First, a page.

Help Your Team Overcome Procrastination And Finish Projects
Procrastination isn’t laziness, lack of discipline, lack of willpower, etc.: it’s disempowerment. Disempowerment means you aren’t missing anything, but lacking access to that which you have. Remove or heal from the disempowering forces in your work and life and you’ll “automagically” recover all the energy, discipline, willpower, etc., you thought you were missing, or had lost.
There are two main categories of disempowering forces: obstacles and triggers.
An obstacle is something that competes with your project for time or other resources, or that inhibits your ability to do your work. Distractions, conflicts, lack of resources, and lack of training or information are all obstacles.
Triggers are feelings that undermine your ability to do your work – fear and shame being the big two. In fact, these are most people’s major barriers to productivity, since, besides paralyzing you, they also obstruct problem solving. Once you help people overcome their fear and shame, they often speedily deal with their obstacles and get back to work.
The above analysis makes it clear why the two most common tactics for dealing with under-productivity – punishment and nagging – are inadequate.
Punishment includes actual or threatened punitive acts, and emotional punishment such as harshness or shaming. In any form, it increases one’s fear around one’s work, and therefore one’s disempowerment. It also increases one’s need to escape from one’s fears via procrastination. Other problems with punishment include: (1) we become habituated to it, so it eventually loses its power; (2) it at best achieves short-term compliance, and not the growth and capacity building that enables us to do our best; and (3) it’s fundamentally inhumane.
Nagging is what well-meaning bosses and colleagues often do instead of punishment. However, constantly asking someone, “How’s the work going?” is not only not helpful, it’s likely to backfire by adding to your colleague’s sense of fear around his or her project.
Here are some better techniques:
1) Ask if you can help. Better yet, suggest how you can help. Because underproductive people are often mired in shame and denial they will often brush off a non-focused request of assistance. But if you say, “How about if I handle the billing paperwork so you can focus on your blog post,” or, “How about if I handle the graphics while you focus on the text,” they might accept. At home, this strategy looks like, “Honey, why don’t you let me do the dishes and put the kids to bed so you can work on your project?”
2) Assist the person with problem solving, i.e., “Let’s make a list of what needs to get done,” or, “Let’s see whom else we can get to help with this project.”
3) Help them optimize their process. Many people who get struck on their writing or other projects lack an effective process. Ineffective writers, for instance, often think they’re supposed to start at the beginning of the piece and proceed linearly to the end, which is a recipe for a stall-out. Far better to do what nearly all professional writers do and work on whatever part of the piece (or whichever piece) seems most friendly, interesting and accessible at the moment. Then, when you feel the urge, simply switch over to another part. In this way you’ll cover the entire piece as quickly and easily as possible – in part because while you’re busy switching from easy part to easy part, you’re actually shedding light on, and “marinading,” the challenging parts so that they, too, eventually become easy.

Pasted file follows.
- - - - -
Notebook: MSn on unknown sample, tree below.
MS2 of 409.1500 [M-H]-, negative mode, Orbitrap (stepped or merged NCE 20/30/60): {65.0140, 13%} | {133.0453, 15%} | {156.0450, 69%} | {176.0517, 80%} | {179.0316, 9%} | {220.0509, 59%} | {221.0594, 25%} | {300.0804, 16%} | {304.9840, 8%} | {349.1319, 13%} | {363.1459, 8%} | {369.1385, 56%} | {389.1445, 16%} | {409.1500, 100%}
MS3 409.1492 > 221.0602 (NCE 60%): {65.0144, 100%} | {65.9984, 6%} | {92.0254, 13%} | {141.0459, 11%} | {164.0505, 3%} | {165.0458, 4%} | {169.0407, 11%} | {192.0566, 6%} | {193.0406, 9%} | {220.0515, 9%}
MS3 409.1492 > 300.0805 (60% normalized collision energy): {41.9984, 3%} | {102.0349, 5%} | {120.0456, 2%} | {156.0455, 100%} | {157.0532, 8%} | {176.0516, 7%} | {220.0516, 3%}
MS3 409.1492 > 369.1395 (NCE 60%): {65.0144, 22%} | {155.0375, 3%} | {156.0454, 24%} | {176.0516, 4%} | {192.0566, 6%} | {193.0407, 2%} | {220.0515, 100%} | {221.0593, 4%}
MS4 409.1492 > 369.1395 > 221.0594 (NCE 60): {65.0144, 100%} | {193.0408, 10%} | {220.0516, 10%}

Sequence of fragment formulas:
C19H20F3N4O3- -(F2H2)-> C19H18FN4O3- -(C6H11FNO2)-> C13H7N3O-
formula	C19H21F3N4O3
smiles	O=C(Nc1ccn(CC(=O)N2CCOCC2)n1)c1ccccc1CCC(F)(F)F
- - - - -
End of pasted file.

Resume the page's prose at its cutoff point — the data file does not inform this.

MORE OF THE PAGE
Here’s the ultra-prolific Isaac Asimov – author or editor of more than 500 books and a voluminous correspondence – explaining how it works:
‘What if you get a writer’s block?’ That’s a favorite question. I say, ‘I don’t ever get one precisely because I switch from one task to another at will. If I’m tired of one project, I just switch to something else which, at the moment, interests me more’ (from his memoir In Joy Still Felt).
This and other optimized writing techniques will make your process not just way more productive, but way more fun.
4) Encourage them to look at their barriers. If someone can’t do their writing or other work, suggest they write about, or discuss, *why* they can’t. In other words, have them list their obstacles and triggers (most people come up with a list of two or three dozen). Remind them that people’s reasons for procrastinating are always valid. Always. Procrastination is simply a suboptimal response to those reasons.
Fortunately, many obstacles and triggers will be easily dealt with once they’re out in the open – and sometimes simply naming one is enough to defuse it. The rest can be split into the “moderately easy to deal with” and “hard to deal with” camps. Even with the latter, however, at least you’ll know what you’re up against and what you need to do, moving forward.
Everything I said above applies to your staff and colleagues, but obviously it also applies to yourself! High performers learn to manage their internal dialogues and their moment-by-moment relationship with their work so they can catch any punitive or nagging thoughts as – or even before – they occur. This takes a bit of time and practice, but the yield, not just in terms of increased productivity but increased joy in your work, is sublime.
Hillary Rettig’s new book is The 7 Secrets of the Prolific: The Definitive Guide to Overcoming Procrastination, Perfectionism, and Writer’s Block (Infinite Art, 2011). Read sample chapters, and access lots of other free information related to productivity and time management at her website. Hillary also does coaching and workshops, and welcomes your inquiries at firstname.lastname@example.org.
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